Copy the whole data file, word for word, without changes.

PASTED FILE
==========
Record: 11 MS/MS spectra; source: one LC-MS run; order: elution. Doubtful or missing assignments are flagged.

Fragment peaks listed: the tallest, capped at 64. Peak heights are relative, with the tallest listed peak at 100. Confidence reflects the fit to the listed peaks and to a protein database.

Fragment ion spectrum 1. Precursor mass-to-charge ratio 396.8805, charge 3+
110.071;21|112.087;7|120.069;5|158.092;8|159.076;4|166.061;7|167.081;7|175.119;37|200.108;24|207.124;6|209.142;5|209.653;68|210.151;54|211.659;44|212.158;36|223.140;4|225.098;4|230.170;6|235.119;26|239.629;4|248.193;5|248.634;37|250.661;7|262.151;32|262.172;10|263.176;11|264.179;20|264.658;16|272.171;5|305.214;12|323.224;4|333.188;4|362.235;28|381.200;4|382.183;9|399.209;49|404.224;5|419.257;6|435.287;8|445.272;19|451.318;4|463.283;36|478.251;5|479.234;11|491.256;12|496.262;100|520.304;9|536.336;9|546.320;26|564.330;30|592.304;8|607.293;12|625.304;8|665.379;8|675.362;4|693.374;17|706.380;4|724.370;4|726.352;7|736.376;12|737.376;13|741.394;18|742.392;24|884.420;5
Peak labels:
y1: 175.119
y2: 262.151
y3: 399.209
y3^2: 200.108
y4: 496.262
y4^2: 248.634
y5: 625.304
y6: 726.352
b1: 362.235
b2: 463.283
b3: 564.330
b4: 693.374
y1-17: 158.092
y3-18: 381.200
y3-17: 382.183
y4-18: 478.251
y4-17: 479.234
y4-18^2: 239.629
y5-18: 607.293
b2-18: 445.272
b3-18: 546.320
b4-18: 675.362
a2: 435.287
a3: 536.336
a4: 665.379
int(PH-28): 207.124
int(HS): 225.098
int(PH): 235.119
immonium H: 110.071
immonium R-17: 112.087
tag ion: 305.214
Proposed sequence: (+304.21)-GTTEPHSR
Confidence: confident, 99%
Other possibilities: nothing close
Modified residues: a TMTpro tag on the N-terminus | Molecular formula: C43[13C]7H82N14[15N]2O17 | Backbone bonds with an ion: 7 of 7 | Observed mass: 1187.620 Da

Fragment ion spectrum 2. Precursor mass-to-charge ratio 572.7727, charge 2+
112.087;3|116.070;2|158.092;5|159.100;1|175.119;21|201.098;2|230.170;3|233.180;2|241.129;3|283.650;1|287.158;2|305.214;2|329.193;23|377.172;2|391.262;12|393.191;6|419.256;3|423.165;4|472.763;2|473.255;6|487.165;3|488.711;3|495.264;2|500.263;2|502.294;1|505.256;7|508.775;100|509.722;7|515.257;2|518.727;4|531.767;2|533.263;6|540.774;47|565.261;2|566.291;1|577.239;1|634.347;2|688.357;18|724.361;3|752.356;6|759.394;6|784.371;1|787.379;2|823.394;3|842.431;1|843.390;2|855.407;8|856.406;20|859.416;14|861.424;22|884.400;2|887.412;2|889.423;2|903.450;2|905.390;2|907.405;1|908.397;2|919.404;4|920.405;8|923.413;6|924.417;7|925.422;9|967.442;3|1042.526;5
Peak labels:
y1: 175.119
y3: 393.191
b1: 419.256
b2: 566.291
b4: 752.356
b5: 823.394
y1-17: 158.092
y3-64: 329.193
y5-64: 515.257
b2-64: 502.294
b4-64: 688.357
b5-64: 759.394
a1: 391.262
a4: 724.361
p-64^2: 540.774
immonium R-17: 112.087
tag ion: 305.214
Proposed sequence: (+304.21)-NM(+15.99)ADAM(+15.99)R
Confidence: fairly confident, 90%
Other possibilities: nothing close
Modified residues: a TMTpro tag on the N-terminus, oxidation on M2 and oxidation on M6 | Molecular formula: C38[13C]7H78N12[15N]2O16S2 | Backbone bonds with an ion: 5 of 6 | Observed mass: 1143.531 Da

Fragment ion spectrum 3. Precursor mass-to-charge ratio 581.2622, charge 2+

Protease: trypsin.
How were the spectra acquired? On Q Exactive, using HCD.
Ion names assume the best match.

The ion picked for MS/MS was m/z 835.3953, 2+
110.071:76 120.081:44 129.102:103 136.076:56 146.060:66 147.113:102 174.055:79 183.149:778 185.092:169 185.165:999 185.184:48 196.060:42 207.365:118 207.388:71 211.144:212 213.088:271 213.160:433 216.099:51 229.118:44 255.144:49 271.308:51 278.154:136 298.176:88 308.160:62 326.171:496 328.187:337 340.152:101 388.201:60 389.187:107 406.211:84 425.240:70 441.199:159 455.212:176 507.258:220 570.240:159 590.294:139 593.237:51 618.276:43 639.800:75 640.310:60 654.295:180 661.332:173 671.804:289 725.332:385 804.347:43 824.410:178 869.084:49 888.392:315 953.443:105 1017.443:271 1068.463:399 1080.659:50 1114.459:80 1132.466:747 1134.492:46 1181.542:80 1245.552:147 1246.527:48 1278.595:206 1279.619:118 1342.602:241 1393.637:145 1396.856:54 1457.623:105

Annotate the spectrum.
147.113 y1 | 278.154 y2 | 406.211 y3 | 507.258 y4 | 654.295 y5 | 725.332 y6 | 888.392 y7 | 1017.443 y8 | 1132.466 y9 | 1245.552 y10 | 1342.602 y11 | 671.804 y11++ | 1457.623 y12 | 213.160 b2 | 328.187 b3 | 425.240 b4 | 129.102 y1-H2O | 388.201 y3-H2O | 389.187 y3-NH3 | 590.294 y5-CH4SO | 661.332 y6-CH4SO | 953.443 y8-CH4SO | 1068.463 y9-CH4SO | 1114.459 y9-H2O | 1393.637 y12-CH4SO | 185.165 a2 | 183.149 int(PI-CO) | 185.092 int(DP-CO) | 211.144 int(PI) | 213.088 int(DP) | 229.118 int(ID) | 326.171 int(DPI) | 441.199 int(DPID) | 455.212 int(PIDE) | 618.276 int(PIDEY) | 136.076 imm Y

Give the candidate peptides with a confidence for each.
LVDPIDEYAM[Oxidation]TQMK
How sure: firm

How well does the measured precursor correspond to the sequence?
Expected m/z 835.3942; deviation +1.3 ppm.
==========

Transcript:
Record: 11 MS/MS spectra; source: one LC-MS run; order: elution. Doubtful or missing assignments are flagged.

Fragment peaks listed: the tallest, capped at 64. Peak heights are relative, with the tallest listed peak at 100. Confidence reflects the fit to the listed peaks and to a protein database.

Fragment ion spectrum 1. Precursor mass-to-charge ratio 396.8805, charge 3+
110.071;21|112.087;7|120.069;5|158.092;8|159.076;4|166.061;7|167.081;7|175.119;37|200.108;24|207.124;6|209.142;5|209.653;68|210.151;54|211.659;44|212.158;36|223.140;4|225.098;4|230.170;6|235.119;26|239.629;4|248.193;5|248.634;37|250.661;7|262.151;32|262.172;10|263.176;11|264.179;20|264.658;16|272.171;5|305.214;12|323.224;4|333.188;4|362.235;28|381.200;4|382.183;9|399.209;49|404.224;5|419.257;6|435.287;8|445.272;19|451.318;4|463.283;36|478.251;5|479.234;11|491.256;12|496.262;100|520.304;9|536.336;9|546.320;26|564.330;30|592.304;8|607.293;12|625.304;8|665.379;8|675.362;4|693.374;17|706.380;4|724.370;4|726.352;7|736.376;12|737.376;13|741.394;18|742.392;24|884.420;5
Peak labels:
y1: 175.119
y2: 262.151
y3: 399.209
y3^2: 200.108
y4: 496.262
y4^2: 248.634
y5: 625.304
y6: 726.352
b1: 362.235
b2: 463.283
b3: 564.330
b4: 693.374
y1-17: 158.092
y3-18: 381.200
y3-17: 382.183
y4-18: 478.251
y4-17: 479.234
y4-18^2: 239.629
y5-18: 607.293
b2-18: 445.272
b3-18: 546.320
b4-18: 675.362
a2: 435.287
a3: 536.336
a4: 665.379
int(PH-28): 207.124
int(HS): 225.098
int(PH): 235.119
immonium H: 110.071
immonium R-17: 112.087
tag ion: 305.214
Proposed sequence: (+304.21)-GTTEPHSR
Confidence: confident, 99%
Other possibilities: nothing close
Modified residues: a TMTpro tag on the N-terminus | Molecular formula: C43[13C]7H82N14[15N]2O17 | Backbone bonds with an ion: 7 of 7 | Observed mass: 1187.620 Da

Fragment ion spectrum 2. Precursor mass-to-charge ratio 572.7727, charge 2+
112.087;3|116.070;2|158.092;5|159.100;1|175.119;21|201.098;2|230.170;3|233.180;2|241.129;3|283.650;1|287.158;2|305.214;2|329.193;23|377.172;2|391.262;12|393.191;6|419.256;3|423.165;4|472.763;2|473.255;6|487.165;3|488.711;3|495.264;2|500.263;2|502.294;1|505.256;7|508.775;100|509.722;7|515.257;2|518.727;4|531.767;2|533.263;6|540.774;47|565.261;2|566.291;1|577.239;1|634.347;2|688.357;18|724.361;3|752.356;6|759.394;6|784.371;1|787.379;2|823.394;3|842.431;1|843.390;2|855.407;8|856.406;20|859.416;14|861.424;22|884.400;2|887.412;2|889.423;2|903.450;2|905.390;2|907.405;1|908.397;2|919.404;4|920.405;8|923.413;6|924.417;7|925.422;9|967.442;3|1042.526;5
Peak labels:
y1: 175.119
y3: 393.191
b1: 419.256
b2: 566.291
b4: 752.356
b5: 823.394
y1-17: 158.092
y3-64: 329.193
y5-64: 515.257
b2-64: 502.294
b4-64: 688.357
b5-64: 759.394
a1: 391.262
a4: 724.361
p-64^2: 540.774
immonium R-17: 112.087
tag ion: 305.214
Proposed sequence: (+304.21)-NM(+15.99)ADAM(+15.99)R
Confidence: fairly confident, 90%
Other possibilities: nothing close
Modified residues: a TMTpro tag on the N-terminus, oxidation on M2 and oxidation on M6 | Molecular formula: C38[13C]7H78N12[15N]2O16S2 | Backbone bonds with an ion: 5 of 6 | Observed mass: 1143.531 Da

Fragment ion spectrum 3. Precursor mass-to-charge ratio 581.2622, charge 2+

Protease: trypsin.
How were the spectra acquired? On Q Exactive, using HCD.
Ion names assume the best match.

The ion picked for MS/MS was m/z 835.3953, 2+
110.071:76 120.081:44 129.102:103 136.076:56 146.060:66 147.113:102 174.055:79 183.149:778 185.092:169 185.165:999 185.184:48 196.060:42 207.365:118 207.388:71 211.144:212 213.088:271 213.160:433 216.099:51 229.118:44 255.144:49 271.308:51 278.154:136 298.176:88 308.160:62 326.171:496 328.187:337 340.152:101 388.201:60 389.187:107 406.211:84 425.240:70 441.199:159 455.212:176 507.258:220 570.240:159 590.294:139 593.237:51 618.276:43 639.800:75 640.310:60 654.295:180 661.332:173 671.804:289 725.332:385 804.347:43 824.410:178 869.084:49 888.392:315 953.443:105 1017.443:271 1068.463:399 1080.659:50 1114.459:80 1132.466:747 1134.492:46 1181.542:80 1245.552:147 1246.527:48 1278.595:206 1279.619:118 1342.602:241 1393.637:145 1396.856:54 1457.623:105

Annotate the spectrum.
147.113 y1 | 278.154 y2 | 406.211 y3 | 507.258 y4 | 654.295 y5 | 725.332 y6 | 888.392 y7 | 1017.443 y8 | 1132.466 y9 | 1245.552 y10 | 1342.602 y11 | 671.804 y11++ | 1457.623 y12 | 213.160 b2 | 328.187 b3 | 425.240 b4 | 129.102 y1-H2O | 388.201 y3-H2O | 389.187 y3-NH3 | 590.294 y5-CH4SO | 661.332 y6-CH4SO | 953.443 y8-CH4SO | 1068.463 y9-CH4SO | 1114.459 y9-H2O | 1393.637 y12-CH4SO | 185.165 a2 | 183.149 int(PI-CO) | 185.092 int(DP-CO) | 211.144 int(PI) | 213.088 int(DP) | 229.118 int(ID) | 326.171 int(DPI) | 441.199 int(DPID) | 455.212 int(PIDE) | 618.276 int(PIDEY) | 136.076 imm Y

Give the candidate peptides with a confidence for each.
LVDPIDEYAM[Oxidation]TQMK
How sure: firm

How well does the measured precursor correspond to the sequence?
Expected m/z 835.3942; deviation +1.3 ppm.